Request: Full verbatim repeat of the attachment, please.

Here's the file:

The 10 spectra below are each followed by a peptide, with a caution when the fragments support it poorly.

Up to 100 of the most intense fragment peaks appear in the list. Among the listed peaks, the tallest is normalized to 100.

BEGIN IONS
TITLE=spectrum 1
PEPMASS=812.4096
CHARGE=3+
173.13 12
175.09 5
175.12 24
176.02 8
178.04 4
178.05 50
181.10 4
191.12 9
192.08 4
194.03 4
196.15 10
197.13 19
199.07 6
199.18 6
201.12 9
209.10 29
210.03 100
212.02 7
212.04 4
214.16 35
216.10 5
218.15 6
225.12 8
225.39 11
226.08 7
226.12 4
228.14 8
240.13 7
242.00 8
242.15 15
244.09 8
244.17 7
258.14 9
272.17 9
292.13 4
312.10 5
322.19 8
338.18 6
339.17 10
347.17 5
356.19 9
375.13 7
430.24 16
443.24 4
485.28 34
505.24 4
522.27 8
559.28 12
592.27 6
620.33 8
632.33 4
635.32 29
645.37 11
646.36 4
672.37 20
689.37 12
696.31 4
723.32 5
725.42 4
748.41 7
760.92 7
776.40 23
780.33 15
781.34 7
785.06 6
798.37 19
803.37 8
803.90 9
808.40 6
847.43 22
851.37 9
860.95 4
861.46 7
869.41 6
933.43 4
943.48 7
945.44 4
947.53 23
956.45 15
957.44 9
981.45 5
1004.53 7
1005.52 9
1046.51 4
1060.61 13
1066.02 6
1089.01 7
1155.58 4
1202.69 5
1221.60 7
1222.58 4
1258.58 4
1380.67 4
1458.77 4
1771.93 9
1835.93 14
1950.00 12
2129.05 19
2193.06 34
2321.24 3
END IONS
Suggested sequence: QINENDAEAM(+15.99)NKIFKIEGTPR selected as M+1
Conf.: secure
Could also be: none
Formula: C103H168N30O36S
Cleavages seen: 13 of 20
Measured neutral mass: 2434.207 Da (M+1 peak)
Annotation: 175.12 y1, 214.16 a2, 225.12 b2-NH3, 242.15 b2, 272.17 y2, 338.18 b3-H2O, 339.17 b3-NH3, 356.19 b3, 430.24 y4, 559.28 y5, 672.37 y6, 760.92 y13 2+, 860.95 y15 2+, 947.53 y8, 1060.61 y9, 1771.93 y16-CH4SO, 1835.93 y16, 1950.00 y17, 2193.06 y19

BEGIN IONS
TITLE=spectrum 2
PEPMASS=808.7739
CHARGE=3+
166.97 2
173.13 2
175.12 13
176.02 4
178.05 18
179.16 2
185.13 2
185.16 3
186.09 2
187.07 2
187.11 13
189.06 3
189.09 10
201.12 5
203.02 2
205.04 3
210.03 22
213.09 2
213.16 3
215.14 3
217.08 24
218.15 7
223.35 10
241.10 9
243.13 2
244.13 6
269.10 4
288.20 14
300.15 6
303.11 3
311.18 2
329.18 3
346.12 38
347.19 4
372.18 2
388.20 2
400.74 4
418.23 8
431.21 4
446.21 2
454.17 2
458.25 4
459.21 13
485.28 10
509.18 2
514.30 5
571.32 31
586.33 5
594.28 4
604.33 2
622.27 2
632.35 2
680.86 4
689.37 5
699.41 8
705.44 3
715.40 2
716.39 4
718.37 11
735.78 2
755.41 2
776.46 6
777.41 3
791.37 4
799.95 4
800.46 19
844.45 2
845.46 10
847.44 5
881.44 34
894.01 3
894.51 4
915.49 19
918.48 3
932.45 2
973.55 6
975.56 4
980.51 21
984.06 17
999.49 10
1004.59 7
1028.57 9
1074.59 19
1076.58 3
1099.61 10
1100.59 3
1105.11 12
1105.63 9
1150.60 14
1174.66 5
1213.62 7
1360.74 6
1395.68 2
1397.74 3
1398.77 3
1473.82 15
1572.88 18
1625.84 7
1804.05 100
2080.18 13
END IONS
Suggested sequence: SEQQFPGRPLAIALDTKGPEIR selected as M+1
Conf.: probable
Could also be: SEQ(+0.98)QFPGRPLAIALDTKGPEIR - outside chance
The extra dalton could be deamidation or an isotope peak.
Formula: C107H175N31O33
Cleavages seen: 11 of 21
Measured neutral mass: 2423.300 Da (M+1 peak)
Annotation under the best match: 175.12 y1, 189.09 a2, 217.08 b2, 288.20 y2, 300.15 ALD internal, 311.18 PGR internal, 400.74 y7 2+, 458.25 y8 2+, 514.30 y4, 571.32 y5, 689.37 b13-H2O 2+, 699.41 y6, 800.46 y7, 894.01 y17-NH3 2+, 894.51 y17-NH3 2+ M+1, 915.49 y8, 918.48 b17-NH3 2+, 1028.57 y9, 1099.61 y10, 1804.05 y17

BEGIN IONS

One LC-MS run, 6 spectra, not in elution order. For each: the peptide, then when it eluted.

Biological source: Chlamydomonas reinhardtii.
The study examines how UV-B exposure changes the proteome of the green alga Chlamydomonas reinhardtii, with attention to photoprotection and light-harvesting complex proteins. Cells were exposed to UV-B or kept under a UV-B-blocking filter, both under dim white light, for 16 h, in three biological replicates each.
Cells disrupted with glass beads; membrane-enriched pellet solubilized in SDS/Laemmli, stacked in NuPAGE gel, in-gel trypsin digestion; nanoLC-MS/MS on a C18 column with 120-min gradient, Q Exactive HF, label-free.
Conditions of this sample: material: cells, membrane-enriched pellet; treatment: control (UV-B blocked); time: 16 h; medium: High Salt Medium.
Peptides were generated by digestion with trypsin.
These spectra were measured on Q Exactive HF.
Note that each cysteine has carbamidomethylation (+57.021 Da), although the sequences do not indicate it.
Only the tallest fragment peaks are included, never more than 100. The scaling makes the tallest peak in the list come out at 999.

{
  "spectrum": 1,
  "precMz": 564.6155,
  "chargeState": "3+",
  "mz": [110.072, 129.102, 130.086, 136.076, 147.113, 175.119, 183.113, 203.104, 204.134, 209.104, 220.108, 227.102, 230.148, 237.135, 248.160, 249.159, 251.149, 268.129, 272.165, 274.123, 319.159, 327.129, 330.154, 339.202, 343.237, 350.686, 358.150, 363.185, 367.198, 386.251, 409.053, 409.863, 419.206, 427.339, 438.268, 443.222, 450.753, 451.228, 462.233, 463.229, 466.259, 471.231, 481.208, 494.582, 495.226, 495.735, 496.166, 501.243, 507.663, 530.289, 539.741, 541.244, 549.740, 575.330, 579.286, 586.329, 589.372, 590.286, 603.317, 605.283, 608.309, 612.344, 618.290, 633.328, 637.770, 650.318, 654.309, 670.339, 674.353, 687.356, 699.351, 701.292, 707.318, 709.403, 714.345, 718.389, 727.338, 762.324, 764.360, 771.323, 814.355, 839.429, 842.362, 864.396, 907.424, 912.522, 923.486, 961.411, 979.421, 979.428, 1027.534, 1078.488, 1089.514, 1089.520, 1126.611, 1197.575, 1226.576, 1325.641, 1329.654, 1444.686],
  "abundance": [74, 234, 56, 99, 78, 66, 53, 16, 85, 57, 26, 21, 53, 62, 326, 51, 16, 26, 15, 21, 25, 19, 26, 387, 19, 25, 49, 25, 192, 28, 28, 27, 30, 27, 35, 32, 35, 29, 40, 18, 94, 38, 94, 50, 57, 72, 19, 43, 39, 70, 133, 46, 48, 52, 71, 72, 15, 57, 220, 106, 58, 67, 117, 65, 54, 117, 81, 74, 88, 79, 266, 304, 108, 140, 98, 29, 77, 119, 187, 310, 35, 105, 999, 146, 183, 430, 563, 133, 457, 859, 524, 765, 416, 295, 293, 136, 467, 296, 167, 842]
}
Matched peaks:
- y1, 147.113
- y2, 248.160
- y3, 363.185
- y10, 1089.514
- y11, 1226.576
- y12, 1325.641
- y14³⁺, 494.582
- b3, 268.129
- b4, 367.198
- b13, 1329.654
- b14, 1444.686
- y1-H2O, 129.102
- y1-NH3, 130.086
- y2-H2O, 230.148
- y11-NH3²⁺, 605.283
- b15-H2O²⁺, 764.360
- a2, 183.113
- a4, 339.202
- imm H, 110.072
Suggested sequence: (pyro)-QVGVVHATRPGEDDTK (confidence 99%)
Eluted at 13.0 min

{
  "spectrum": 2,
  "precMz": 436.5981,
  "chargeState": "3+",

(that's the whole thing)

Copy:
The 10 spectra below are each followed by a peptide, with a caution when the fragments support it poorly.

Up to 100 of the most intense fragment peaks appear in the list. Among the listed peaks, the tallest is normalized to 100.

BEGIN IONS
TITLE=spectrum 1
PEPMASS=812.4096
CHARGE=3+
173.13 12
175.09 5
175.12 24
176.02 8
178.04 4
178.05 50
181.10 4
191.12 9
192.08 4
194.03 4
196.15 10
197.13 19
199.07 6
199.18 6
201.12 9
209.10 29
210.03 100
212.02 7
212.04 4
214.16 35
216.10 5
218.15 6
225.12 8
225.39 11
226.08 7
226.12 4
228.14 8
240.13 7
242.00 8
242.15 15
244.09 8
244.17 7
258.14 9
272.17 9
292.13 4
312.10 5
322.19 8
338.18 6
339.17 10
347.17 5
356.19 9
375.13 7
430.24 16
443.24 4
485.28 34
505.24 4
522.27 8
559.28 12
592.27 6
620.33 8
632.33 4
635.32 29
645.37 11
646.36 4
672.37 20
689.37 12
696.31 4
723.32 5
725.42 4
748.41 7
760.92 7
776.40 23
780.33 15
781.34 7
785.06 6
798.37 19
803.37 8
803.90 9
808.40 6
847.43 22
851.37 9
860.95 4
861.46 7
869.41 6
933.43 4
943.48 7
945.44 4
947.53 23
956.45 15
957.44 9
981.45 5
1004.53 7
1005.52 9
1046.51 4
1060.61 13
1066.02 6
1089.01 7
1155.58 4
1202.69 5
1221.60 7
1222.58 4
1258.58 4
1380.67 4
1458.77 4
1771.93 9
1835.93 14
1950.00 12
2129.05 19
2193.06 34
2321.24 3
END IONS
Suggested sequence: QINENDAEAM(+15.99)NKIFKIEGTPR selected as M+1
Conf.: secure
Could also be: none
Formula: C103H168N30O36S
Cleavages seen: 13 of 20
Measured neutral mass: 2434.207 Da (M+1 peak)
Annotation: 175.12 y1, 214.16 a2, 225.12 b2-NH3, 242.15 b2, 272.17 y2, 338.18 b3-H2O, 339.17 b3-NH3, 356.19 b3, 430.24 y4, 559.28 y5, 672.37 y6, 760.92 y13 2+, 860.95 y15 2+, 947.53 y8, 1060.61 y9, 1771.93 y16-CH4SO, 1835.93 y16, 1950.00 y17, 2193.06 y19

BEGIN IONS
TITLE=spectrum 2
PEPMASS=808.7739
CHARGE=3+
166.97 2
173.13 2
175.12 13
176.02 4
178.05 18
179.16 2
185.13 2
185.16 3
186.09 2
187.07 2
187.11 13
189.06 3
189.09 10
201.12 5
203.02 2
205.04 3
210.03 22
213.09 2
213.16 3
215.14 3
217.08 24
218.15 7
223.35 10
241.10 9
243.13 2
244.13 6
269.10 4
288.20 14
300.15 6
303.11 3
311.18 2
329.18 3
346.12 38
347.19 4
372.18 2
388.20 2
400.74 4
418.23 8
431.21 4
446.21 2
454.17 2
458.25 4
459.21 13
485.28 10
509.18 2
514.30 5
571.32 31
586.33 5
594.28 4
604.33 2
622.27 2
632.35 2
680.86 4
689.37 5
699.41 8
705.44 3
715.40 2
716.39 4
718.37 11
735.78 2
755.41 2
776.46 6
777.41 3
791.37 4
799.95 4
800.46 19
844.45 2
845.46 10
847.44 5
881.44 34
894.01 3
894.51 4
915.49 19
918.48 3
932.45 2
973.55 6
975.56 4
980.51 21
984.06 17
999.49 10
1004.59 7
1028.57 9
1074.59 19
1076.58 3
1099.61 10
1100.59 3
1105.11 12
1105.63 9
1150.60 14
1174.66 5
1213.62 7
1360.74 6
1395.68 2
1397.74 3
1398.77 3
1473.82 15
1572.88 18
1625.84 7
1804.05 100
2080.18 13
END IONS
Suggested sequence: SEQQFPGRPLAIALDTKGPEIR selected as M+1
Conf.: probable
Could also be: SEQ(+0.98)QFPGRPLAIALDTKGPEIR - outside chance
The extra dalton could be deamidation or an isotope peak.
Formula: C107H175N31O33
Cleavages seen: 11 of 21
Measured neutral mass: 2423.300 Da (M+1 peak)
Annotation under the best match: 175.12 y1, 189.09 a2, 217.08 b2, 288.20 y2, 300.15 ALD internal, 311.18 PGR internal, 400.74 y7 2+, 458.25 y8 2+, 514.30 y4, 571.32 y5, 689.37 b13-H2O 2+, 699.41 y6, 800.46 y7, 894.01 y17-NH3 2+, 894.51 y17-NH3 2+ M+1, 915.49 y8, 918.48 b17-NH3 2+, 1028.57 y9, 1099.61 y10, 1804.05 y17

BEGIN IONS

One LC-MS run, 6 spectra, not in elution order. For each: the peptide, then when it eluted.

Biological source: Chlamydomonas reinhardtii.
The study examines how UV-B exposure changes the proteome of the green alga Chlamydomonas reinhardtii, with attention to photoprotection and light-harvesting complex proteins. Cells were exposed to UV-B or kept under a UV-B-blocking filter, both under dim white light, for 16 h, in three biological replicates each.
Cells disrupted with glass beads; membrane-enriched pellet solubilized in SDS/Laemmli, stacked in NuPAGE gel, in-gel trypsin digestion; nanoLC-MS/MS on a C18 column with 120-min gradient, Q Exactive HF, label-free.
Conditions of this sample: material: cells, membrane-enriched pellet; treatment: control (UV-B blocked); time: 16 h; medium: High Salt Medium.
Peptides were generated by digestion with trypsin.
These spectra were measured on Q Exactive HF.
Note that each cysteine has carbamidomethylation (+57.021 Da), although the sequences do not indicate it.
Only the tallest fragment peaks are included, never more than 100. The scaling makes the tallest peak in the list come out at 999.

{
  "spectrum": 1,
  "precMz": 564.6155,
  "chargeState": "3+",
  "mz": [110.072, 129.102, 130.086, 136.076, 147.113, 175.119, 183.113, 203.104, 204.134, 209.104, 220.108, 227.102, 230.148, 237.135, 248.160, 249.159, 251.149, 268.129, 272.165, 274.123, 319.159, 327.129, 330.154, 339.202, 343.237, 350.686, 358.150, 363.185, 367.198, 386.251, 409.053, 409.863, 419.206, 427.339, 438.268, 443.222, 450.753, 451.228, 462.233, 463.229, 466.259, 471.231, 481.208, 494.582, 495.226, 495.735, 496.166, 501.243, 507.663, 530.289, 539.741, 541.244, 549.740, 575.330, 579.286, 586.329, 589.372, 590.286, 603.317, 605.283, 608.309, 612.344, 618.290, 633.328, 637.770, 650.318, 654.309, 670.339, 674.353, 687.356, 699.351, 701.292, 707.318, 709.403, 714.345, 718.389, 727.338, 762.324, 764.360, 771.323, 814.355, 839.429, 842.362, 864.396, 907.424, 912.522, 923.486, 961.411, 979.421, 979.428, 1027.534, 1078.488, 1089.514, 1089.520, 1126.611, 1197.575, 1226.576, 1325.641, 1329.654, 1444.686],
  "abundance": [74, 234, 56, 99, 78, 66, 53, 16, 85, 57, 26, 21, 53, 62, 326, 51, 16, 26, 15, 21, 25, 19, 26, 387, 19, 25, 49, 25, 192, 28, 28, 27, 30, 27, 35, 32, 35, 29, 40, 18, 94, 38, 94, 50, 57, 72, 19, 43, 39, 70, 133, 46, 48, 52, 71, 72, 15, 57, 220, 106, 58, 67, 117, 65, 54, 117, 81, 74, 88, 79, 266, 304, 108, 140, 98, 29, 77, 119, 187, 310, 35, 105, 999, 146, 183, 430, 563, 133, 457, 859, 524, 765, 416, 295, 293, 136, 467, 296, 167, 842]
}
Matched peaks:
- y1, 147.113
- y2, 248.160
- y3, 363.185
- y10, 1089.514
- y11, 1226.576
- y12, 1325.641
- y14³⁺, 494.582
- b3, 268.129
- b4, 367.198
- b13, 1329.654
- b14, 1444.686
- y1-H2O, 129.102
- y1-NH3, 130.086
- y2-H2O, 230.148
- y11-NH3²⁺, 605.283
- b15-H2O²⁺, 764.360
- a2, 183.113
- a4, 339.202
- imm H, 110.072
Suggested sequence: (pyro)-QVGVVHATRPGEDDTK (confidence 99%)
Eluted at 13.0 min

{
  "spectrum": 2,
  "precMz": 436.5981,
  "chargeState": "3+",